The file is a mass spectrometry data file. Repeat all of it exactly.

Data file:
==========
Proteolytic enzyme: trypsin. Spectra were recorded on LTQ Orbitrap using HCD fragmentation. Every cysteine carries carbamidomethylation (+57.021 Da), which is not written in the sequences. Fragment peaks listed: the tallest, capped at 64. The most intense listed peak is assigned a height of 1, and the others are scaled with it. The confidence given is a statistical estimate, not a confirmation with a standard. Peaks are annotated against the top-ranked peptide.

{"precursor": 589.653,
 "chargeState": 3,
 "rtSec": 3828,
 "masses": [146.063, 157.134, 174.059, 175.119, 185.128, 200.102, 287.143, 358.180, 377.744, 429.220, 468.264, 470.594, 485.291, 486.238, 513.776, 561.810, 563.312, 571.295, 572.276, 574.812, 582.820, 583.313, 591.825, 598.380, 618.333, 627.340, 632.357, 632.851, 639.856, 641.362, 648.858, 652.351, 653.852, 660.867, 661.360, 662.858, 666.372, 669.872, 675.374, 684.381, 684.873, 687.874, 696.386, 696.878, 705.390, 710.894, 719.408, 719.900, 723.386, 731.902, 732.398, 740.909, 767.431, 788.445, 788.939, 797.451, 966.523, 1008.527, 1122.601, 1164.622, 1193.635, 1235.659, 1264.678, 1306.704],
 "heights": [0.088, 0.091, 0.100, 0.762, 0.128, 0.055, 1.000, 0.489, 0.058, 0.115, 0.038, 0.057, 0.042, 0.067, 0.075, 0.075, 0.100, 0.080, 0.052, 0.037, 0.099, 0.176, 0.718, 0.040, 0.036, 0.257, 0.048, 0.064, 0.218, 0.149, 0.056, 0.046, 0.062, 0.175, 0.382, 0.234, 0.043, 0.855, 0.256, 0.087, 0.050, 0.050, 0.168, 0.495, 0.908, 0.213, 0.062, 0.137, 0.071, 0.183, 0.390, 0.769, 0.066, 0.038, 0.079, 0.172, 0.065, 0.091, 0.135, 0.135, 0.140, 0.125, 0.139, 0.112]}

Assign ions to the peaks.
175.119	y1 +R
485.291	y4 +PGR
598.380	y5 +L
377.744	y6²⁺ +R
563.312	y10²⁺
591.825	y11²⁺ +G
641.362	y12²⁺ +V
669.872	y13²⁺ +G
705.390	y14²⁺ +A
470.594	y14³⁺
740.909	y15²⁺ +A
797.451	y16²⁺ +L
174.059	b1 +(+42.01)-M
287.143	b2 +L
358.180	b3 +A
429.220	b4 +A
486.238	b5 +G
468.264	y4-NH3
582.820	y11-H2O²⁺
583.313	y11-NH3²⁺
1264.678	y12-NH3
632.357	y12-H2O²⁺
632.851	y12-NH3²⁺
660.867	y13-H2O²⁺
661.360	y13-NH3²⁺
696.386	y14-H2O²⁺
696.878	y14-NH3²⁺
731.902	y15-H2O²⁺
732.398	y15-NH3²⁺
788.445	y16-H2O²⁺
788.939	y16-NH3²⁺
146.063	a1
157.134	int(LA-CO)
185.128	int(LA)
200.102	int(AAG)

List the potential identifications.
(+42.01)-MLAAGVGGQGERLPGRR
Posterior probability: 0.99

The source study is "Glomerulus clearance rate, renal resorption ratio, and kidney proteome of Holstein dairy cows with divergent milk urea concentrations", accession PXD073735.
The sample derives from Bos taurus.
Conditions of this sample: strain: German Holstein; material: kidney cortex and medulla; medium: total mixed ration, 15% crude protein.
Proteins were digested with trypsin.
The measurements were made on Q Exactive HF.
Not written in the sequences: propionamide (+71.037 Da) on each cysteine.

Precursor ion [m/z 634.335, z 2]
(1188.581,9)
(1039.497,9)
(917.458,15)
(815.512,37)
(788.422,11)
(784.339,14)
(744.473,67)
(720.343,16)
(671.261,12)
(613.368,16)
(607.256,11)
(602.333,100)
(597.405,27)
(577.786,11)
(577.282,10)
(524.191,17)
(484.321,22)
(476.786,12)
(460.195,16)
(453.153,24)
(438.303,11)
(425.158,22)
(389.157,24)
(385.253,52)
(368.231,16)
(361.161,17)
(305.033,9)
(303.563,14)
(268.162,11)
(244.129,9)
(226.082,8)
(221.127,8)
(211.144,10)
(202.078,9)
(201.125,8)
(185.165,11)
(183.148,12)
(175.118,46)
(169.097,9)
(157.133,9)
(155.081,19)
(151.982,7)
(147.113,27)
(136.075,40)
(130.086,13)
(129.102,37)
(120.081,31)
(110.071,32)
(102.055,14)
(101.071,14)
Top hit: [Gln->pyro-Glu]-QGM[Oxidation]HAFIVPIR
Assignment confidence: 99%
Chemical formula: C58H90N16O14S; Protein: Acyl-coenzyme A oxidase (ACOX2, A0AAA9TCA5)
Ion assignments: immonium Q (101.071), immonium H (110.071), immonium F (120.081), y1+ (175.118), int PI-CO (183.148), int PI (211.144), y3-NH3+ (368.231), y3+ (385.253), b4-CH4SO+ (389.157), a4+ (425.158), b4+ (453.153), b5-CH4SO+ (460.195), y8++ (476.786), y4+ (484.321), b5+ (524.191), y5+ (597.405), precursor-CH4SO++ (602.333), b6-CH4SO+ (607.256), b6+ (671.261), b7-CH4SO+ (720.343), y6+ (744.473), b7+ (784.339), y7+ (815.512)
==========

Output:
Proteolytic enzyme: trypsin. Spectra were recorded on LTQ Orbitrap using HCD fragmentation. Every cysteine carries carbamidomethylation (+57.021 Da), which is not written in the sequences. Fragment peaks listed: the tallest, capped at 64. The most intense listed peak is assigned a height of 1, and the others are scaled with it. The confidence given is a statistical estimate, not a confirmation with a standard. Peaks are annotated against the top-ranked peptide.

{"precursor": 589.653,
 "chargeState": 3,
 "rtSec": 3828,
 "masses": [146.063, 157.134, 174.059, 175.119, 185.128, 200.102, 287.143, 358.180, 377.744, 429.220, 468.264, 470.594, 485.291, 486.238, 513.776, 561.810, 563.312, 571.295, 572.276, 574.812, 582.820, 583.313, 591.825, 598.380, 618.333, 627.340, 632.357, 632.851, 639.856, 641.362, 648.858, 652.351, 653.852, 660.867, 661.360, 662.858, 666.372, 669.872, 675.374, 684.381, 684.873, 687.874, 696.386, 696.878, 705.390, 710.894, 719.408, 719.900, 723.386, 731.902, 732.398, 740.909, 767.431, 788.445, 788.939, 797.451, 966.523, 1008.527, 1122.601, 1164.622, 1193.635, 1235.659, 1264.678, 1306.704],
 "heights": [0.088, 0.091, 0.100, 0.762, 0.128, 0.055, 1.000, 0.489, 0.058, 0.115, 0.038, 0.057, 0.042, 0.067, 0.075, 0.075, 0.100, 0.080, 0.052, 0.037, 0.099, 0.176, 0.718, 0.040, 0.036, 0.257, 0.048, 0.064, 0.218, 0.149, 0.056, 0.046, 0.062, 0.175, 0.382, 0.234, 0.043, 0.855, 0.256, 0.087, 0.050, 0.050, 0.168, 0.495, 0.908, 0.213, 0.062, 0.137, 0.071, 0.183, 0.390, 0.769, 0.066, 0.038, 0.079, 0.172, 0.065, 0.091, 0.135, 0.135, 0.140, 0.125, 0.139, 0.112]}

Assign ions to the peaks.
175.119	y1 +R
485.291	y4 +PGR
598.380	y5 +L
377.744	y6²⁺ +R
563.312	y10²⁺
591.825	y11²⁺ +G
641.362	y12²⁺ +V
669.872	y13²⁺ +G
705.390	y14²⁺ +A
470.594	y14³⁺
740.909	y15²⁺ +A
797.451	y16²⁺ +L
174.059	b1 +(+42.01)-M
287.143	b2 +L
358.180	b3 +A
429.220	b4 +A
486.238	b5 +G
468.264	y4-NH3
582.820	y11-H2O²⁺
583.313	y11-NH3²⁺
1264.678	y12-NH3
632.357	y12-H2O²⁺
632.851	y12-NH3²⁺
660.867	y13-H2O²⁺
661.360	y13-NH3²⁺
696.386	y14-H2O²⁺
696.878	y14-NH3²⁺
731.902	y15-H2O²⁺
732.398	y15-NH3²⁺
788.445	y16-H2O²⁺
788.939	y16-NH3²⁺
146.063	a1
157.134	int(LA-CO)
185.128	int(LA)
200.102	int(AAG)

List the potential identifications.
(+42.01)-MLAAGVGGQGERLPGRR
Posterior probability: 0.99

The source study is "Glomerulus clearance rate, renal resorption ratio, and kidney proteome of Holstein dairy cows with divergent milk urea concentrations", accession PXD073735.
The sample derives from Bos taurus.
Conditions of this sample: strain: German Holstein; material: kidney cortex and medulla; medium: total mixed ration, 15% crude protein.
Proteins were digested with trypsin.
The measurements were made on Q Exactive HF.
Not written in the sequences: propionamide (+71.037 Da) on each cysteine.

Precursor ion [m/z 634.335, z 2]
(1188.581,9)
(1039.497,9)
(917.458,15)
(815.512,37)
(788.422,11)
(784.339,14)
(744.473,67)
(720.343,16)
(671.261,12)
(613.368,16)
(607.256,11)
(602.333,100)
(597.405,27)
(577.786,11)
(577.282,10)
(524.191,17)
(484.321,22)
(476.786,12)
(460.195,16)
(453.153,24)
(438.303,11)
(425.158,22)
(389.157,24)
(385.253,52)
(368.231,16)
(361.161,17)
(305.033,9)
(303.563,14)
(268.162,11)
(244.129,9)
(226.082,8)
(221.127,8)
(211.144,10)
(202.078,9)
(201.125,8)
(185.165,11)
(183.148,12)
(175.118,46)
(169.097,9)
(157.133,9)
(155.081,19)
(151.982,7)
(147.113,27)
(136.075,40)
(130.086,13)
(129.102,37)
(120.081,31)
(110.071,32)
(102.055,14)
(101.071,14)
Top hit: [Gln->pyro-Glu]-QGM[Oxidation]HAFIVPIR
Assignment confidence: 99%
Chemical formula: C58H90N16O14S; Protein: Acyl-coenzyme A oxidase (ACOX2, A0AAA9TCA5)
Ion assignments: immonium Q (101.071), immonium H (110.071), immonium F (120.081), y1+ (175.118), int PI-CO (183.148), int PI (211.144), y3-NH3+ (368.231), y3+ (385.253), b4-CH4SO+ (389.157), a4+ (425.158), b4+ (453.153), b5-CH4SO+ (460.195), y8++ (476.786), y4+ (484.321), b5+ (524.191), y5+ (597.405), precursor-CH4SO++ (602.333), b6-CH4SO+ (607.256), b6+ (671.261), b7-CH4SO+ (720.343), y6+ (744.473), b7+ (784.339), y7+ (815.512)